Are Muslims insecure in India today? At the outset one can safely say that most of the insecurities are more a matter of perception than reality. A host of external and internal reasons have fuelled such perceptions that have gathered steam over last two to three decades and not just three years of current BJP rule. External reasons include the spread of extremist (Wahabi) Islam, influence of ISIS, the rise of Muslim brother hood worldwide, deep rooted perception of victimisation of Muslims worldwide, role of rich Arab nations in funding Islamic movements across the globe including India and so on. The internal reasons include the problem in Jammu & Kashmir which is now seen as a fight of Muslims against Hindu India, lack of education and development among Muslims, herding of Muslims as vote banks by politicians in connivance with their religious and community leadership, a planned move by their community and religious leaders to keep their flock poor and uneducated, deliberate misinterpretation of Islam to spread hatred for Hindus in particular, giving religious sanctity to acts of violence by eulogising those who perpetuate such acts against non believers, instilling fear of Islam in young minds to ensure blind acceptance. In nutshell most of the problems faced by Muslims in India are of their own making and primarily due to absence of liberal and enlightened leadership within their ranks. A community that once boasted of leaders like Abdul Kalam Azad, Khan Abdul Ghaffar Khan, Ashfaqulla Khan, Saifuddin Kichlu, Abdil Hafiz Ahmed Barakatullah, Rafi Ahmed Kidwai, and Sayed Hasan Imam in pre-partition days today cannot even boast of one leader of national stature.  This void has given rise to scores of two penny worth leaders across the country who keep their flock confused and insecure so as to exploit them at will. Many have become brokers who deliver localised vote banks to highest political bidder for selfish gains. Lack of education, blind belief in religion and the ghetto mentality does the rest.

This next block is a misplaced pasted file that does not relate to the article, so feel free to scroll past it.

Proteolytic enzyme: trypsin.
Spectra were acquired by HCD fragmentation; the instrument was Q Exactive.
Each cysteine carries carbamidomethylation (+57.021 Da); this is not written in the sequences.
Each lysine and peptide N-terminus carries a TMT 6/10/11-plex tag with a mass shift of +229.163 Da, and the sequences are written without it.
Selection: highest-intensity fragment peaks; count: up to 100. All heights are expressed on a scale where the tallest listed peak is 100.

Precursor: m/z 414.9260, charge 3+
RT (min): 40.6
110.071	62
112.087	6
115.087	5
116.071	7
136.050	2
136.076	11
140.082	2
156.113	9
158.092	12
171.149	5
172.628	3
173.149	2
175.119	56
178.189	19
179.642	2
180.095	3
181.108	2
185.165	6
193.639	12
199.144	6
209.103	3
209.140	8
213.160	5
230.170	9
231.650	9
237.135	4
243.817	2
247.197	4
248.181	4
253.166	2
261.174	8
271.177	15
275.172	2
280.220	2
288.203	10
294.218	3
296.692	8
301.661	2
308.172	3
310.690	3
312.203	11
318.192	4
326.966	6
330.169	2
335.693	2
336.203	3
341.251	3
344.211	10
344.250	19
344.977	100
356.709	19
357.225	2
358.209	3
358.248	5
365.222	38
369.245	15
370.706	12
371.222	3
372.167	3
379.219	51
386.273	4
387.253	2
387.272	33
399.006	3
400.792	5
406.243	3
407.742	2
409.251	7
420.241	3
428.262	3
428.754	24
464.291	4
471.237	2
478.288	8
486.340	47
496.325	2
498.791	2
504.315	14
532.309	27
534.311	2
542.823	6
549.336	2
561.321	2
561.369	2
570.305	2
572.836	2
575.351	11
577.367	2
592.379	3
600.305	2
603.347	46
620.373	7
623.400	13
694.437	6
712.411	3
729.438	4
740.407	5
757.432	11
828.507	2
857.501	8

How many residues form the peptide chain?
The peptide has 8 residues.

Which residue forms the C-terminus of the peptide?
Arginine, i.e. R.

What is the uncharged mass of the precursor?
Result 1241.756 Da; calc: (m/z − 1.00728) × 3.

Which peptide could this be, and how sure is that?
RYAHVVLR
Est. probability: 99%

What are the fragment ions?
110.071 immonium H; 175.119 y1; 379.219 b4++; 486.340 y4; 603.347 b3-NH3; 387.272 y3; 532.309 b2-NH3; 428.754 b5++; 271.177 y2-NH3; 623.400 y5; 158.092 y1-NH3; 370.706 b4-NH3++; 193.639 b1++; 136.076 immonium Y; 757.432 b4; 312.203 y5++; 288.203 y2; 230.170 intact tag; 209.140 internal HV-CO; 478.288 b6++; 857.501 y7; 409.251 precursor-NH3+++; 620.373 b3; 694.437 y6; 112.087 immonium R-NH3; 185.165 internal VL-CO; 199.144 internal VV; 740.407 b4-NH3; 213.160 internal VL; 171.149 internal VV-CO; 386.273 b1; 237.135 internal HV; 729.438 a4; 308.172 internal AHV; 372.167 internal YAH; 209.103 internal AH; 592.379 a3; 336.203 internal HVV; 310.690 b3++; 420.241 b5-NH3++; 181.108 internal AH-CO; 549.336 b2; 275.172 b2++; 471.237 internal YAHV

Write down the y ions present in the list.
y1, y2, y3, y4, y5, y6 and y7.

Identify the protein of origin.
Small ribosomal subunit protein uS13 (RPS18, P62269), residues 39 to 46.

A study of the above reasons clearly brings out one point. Past or present history of BJP or RSS has little or no bearing on the state of Muslim society today – Sagarika Ghose’s insinuations notwithstanding. The reasons for their insecurities and fears stem from within their own society and what prevents them from moving ahead with rest of the nation is their inability to deal with the same. This is what has created a crevice between them and rest of Indian society – a crevice that is becoming a more formidable obstacle by the day since various bridges available to cross the same are being destroyed by their own to detriment of the whole community. Solutions on how to secure these bridges or build new ones have to come from within the community. It is time they realise that state and central governments are for the whole nation and expecting them to focus on needs of any one community would be a folly. Government creates facilities and infrastructure that has no caste or creed or faith embossed on it. It is there for all Indians to use and exploit to seek a better future for themselves. But if the community wants to cocoon itself in Madrassas instead of regular schools, not allow its females the opportunity to study and shun higher education then its future generation too will be left behind as rest of the nation’s youth moves forward in life. The community and its leaders can keep blaming the system for lack of representation of Muslims in government jobs, defence forces or corporates but that is unlikely to solve the problem. It is time Muslims realise that as a community they have a lot of catching up to do with rest of the nation. Waiting for the hand of God or the government to take them forward is only wishful thinking. While God only helps those who help themselves, governments only facilitate and pave the road towards progress, how to tread on that road is the prerogative of its citizens.